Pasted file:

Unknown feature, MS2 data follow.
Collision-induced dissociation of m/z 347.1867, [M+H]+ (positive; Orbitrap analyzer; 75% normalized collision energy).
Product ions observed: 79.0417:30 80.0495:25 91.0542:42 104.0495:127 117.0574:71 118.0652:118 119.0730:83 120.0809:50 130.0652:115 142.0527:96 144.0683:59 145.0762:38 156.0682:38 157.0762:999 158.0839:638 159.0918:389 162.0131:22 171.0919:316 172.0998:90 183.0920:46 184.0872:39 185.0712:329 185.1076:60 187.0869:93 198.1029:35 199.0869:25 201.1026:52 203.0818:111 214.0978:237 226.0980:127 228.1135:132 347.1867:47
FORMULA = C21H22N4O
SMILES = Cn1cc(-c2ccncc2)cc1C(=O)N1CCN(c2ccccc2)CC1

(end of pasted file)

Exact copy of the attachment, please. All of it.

Unknown feature, MS2 data follow.
Collision-induced dissociation of m/z 347.1867, [M+H]+ (positive; Orbitrap analyzer; 75% normalized collision energy).
Product ions observed: 79.0417:30 80.0495:25 91.0542:42 104.0495:127 117.0574:71 118.0652:118 119.0730:83 120.0809:50 130.0652:115 142.0527:96 144.0683:59 145.0762:38 156.0682:38 157.0762:999 158.0839:638 159.0918:389 162.0131:22 171.0919:316 172.0998:90 183.0920:46 184.0872:39 185.0712:329 185.1076:60 187.0869:93 198.1029:35 199.0869:25 201.1026:52 203.0818:111 214.0978:237 226.0980:127 228.1135:132 347.1867:47
FORMULA = C21H22N4O
SMILES = Cn1cc(-c2ccncc2)cc1C(=O)N1CCN(c2ccccc2)CC1